Elebesunu EE, Ubani CN (2021) Attaining the Balance between Wild Poliovirus Eradication and Vaccine-Derived Poliovirus Control. J Infect Dis Epidemiol 7:237.

Commentary | OPEN ACCESS DOI: 10.23937/2474-3658/1510237

Attaining the Balance between Wild Poliovirus Eradication and Vaccine-Derived Poliovirus Control

Emmanuel Ebuka Elebesunu* and Confidence Nmesoma Ubani

Department of Medical Laboratory Sciences, Faculty of Health Sciences and Technology, University of Nigeria, Enugu Campus, Enugu, Nigeria


Poliomyelitis is one of the leading causes of paralysis among children under five years of age, and has been a major public health threat until recent times when high success rates were attained in poliovirus elimination through massive vaccination campaigns in various regions worldwide. In the course of vaccination, a new trend of vaccine-derived poliovirus occurred, due to genetic reversions in the live attenuated oral polio vaccine that resulted in the emergence of virulent forms. To tackle this menace, a change in vaccination schedule should be implemented in the affected countries, such that the live attenuated oral polio vaccine be replaced with the inactivated poliovirus vaccine, or the bivalent oral polio vaccine should be used in place of the trivalent form.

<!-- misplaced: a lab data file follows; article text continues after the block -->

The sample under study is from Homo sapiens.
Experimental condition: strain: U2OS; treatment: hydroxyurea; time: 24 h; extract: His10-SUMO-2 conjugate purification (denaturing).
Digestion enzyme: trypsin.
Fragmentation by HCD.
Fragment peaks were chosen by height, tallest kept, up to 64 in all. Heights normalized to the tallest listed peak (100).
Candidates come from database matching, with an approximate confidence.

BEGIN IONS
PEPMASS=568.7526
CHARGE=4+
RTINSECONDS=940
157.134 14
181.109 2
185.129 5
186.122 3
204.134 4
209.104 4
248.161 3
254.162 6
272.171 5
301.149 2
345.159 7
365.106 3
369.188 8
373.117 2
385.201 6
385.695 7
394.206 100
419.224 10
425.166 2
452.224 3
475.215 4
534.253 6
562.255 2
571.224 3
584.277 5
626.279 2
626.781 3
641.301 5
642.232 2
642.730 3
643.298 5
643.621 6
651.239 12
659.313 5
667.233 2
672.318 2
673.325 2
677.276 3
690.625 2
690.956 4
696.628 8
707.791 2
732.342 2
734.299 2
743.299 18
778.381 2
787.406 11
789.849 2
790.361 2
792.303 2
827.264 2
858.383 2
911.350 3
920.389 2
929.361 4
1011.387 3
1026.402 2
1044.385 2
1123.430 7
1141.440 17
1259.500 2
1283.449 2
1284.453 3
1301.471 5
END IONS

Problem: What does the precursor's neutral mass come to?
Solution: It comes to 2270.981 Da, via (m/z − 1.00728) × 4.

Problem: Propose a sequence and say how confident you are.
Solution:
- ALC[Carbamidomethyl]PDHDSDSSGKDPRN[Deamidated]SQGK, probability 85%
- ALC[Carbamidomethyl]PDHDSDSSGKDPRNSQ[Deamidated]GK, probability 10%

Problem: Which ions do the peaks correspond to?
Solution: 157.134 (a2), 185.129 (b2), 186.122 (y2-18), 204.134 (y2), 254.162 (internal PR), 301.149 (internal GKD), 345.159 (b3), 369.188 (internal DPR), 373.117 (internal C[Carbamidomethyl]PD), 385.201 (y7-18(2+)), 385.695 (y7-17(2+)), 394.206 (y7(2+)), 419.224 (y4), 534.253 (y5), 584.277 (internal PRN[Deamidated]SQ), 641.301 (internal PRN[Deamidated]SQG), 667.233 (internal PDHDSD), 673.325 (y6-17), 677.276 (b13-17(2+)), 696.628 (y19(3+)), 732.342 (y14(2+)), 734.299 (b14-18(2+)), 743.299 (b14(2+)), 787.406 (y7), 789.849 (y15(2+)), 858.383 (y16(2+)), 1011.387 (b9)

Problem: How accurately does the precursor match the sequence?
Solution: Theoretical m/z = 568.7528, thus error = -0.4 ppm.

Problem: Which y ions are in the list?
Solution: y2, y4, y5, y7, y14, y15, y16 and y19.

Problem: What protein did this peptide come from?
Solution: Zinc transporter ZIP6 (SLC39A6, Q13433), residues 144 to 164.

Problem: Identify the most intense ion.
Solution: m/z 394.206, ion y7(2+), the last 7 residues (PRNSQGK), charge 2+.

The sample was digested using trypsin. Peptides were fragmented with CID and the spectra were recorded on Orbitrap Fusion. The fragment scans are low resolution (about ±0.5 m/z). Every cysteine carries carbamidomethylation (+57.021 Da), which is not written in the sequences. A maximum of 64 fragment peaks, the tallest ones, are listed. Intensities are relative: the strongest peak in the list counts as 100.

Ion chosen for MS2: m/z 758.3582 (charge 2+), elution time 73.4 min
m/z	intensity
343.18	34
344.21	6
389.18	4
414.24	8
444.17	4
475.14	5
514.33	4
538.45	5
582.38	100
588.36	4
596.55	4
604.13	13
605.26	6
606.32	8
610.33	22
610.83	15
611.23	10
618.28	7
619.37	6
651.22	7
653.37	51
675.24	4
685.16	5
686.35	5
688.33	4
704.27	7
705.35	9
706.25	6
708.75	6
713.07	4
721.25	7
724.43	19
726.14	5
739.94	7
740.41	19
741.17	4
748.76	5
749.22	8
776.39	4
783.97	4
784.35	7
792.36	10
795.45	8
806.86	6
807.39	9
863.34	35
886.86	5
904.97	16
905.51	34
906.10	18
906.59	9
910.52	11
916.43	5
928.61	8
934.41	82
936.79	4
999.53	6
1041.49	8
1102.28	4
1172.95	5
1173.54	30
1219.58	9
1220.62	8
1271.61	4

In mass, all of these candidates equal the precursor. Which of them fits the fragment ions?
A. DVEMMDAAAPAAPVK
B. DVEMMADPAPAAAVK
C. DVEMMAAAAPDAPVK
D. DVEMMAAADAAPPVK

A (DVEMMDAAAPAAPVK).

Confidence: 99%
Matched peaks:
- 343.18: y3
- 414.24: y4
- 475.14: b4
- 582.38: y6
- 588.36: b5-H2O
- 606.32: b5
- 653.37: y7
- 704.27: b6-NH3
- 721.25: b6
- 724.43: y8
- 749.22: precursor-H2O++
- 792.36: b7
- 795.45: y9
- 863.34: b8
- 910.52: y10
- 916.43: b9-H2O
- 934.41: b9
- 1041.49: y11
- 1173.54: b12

Poliovirus, Vaccine, Outbreak, Paralysis, Eradication


In past times, Poliomyelitis has been a major public health threat worldwide as one of the leading causes of paralysis among children under five years of age. The disease is known to cause muscle wasting and acute flaccid paralysis in the extremities, mostly in the lower limbs, leaving the sufferers with deformed limbs and locomotion difficulties [1]. In more severe cases, paralysis of the respiratory muscles may occur and could be fatal without adequate medical intervention to support breathing. So far, no lasting cure has been developed against this disease and due to its epidemic prone nature, various countries and regions of the world have had a fair share of massive polio outbreaks, especially in Africa and some parts of South-East Asia, where the virus spreads quickly via faeces when adequate personal and environmental hygiene is not maintained [2].

Global Vaccination Efforts and Progress Made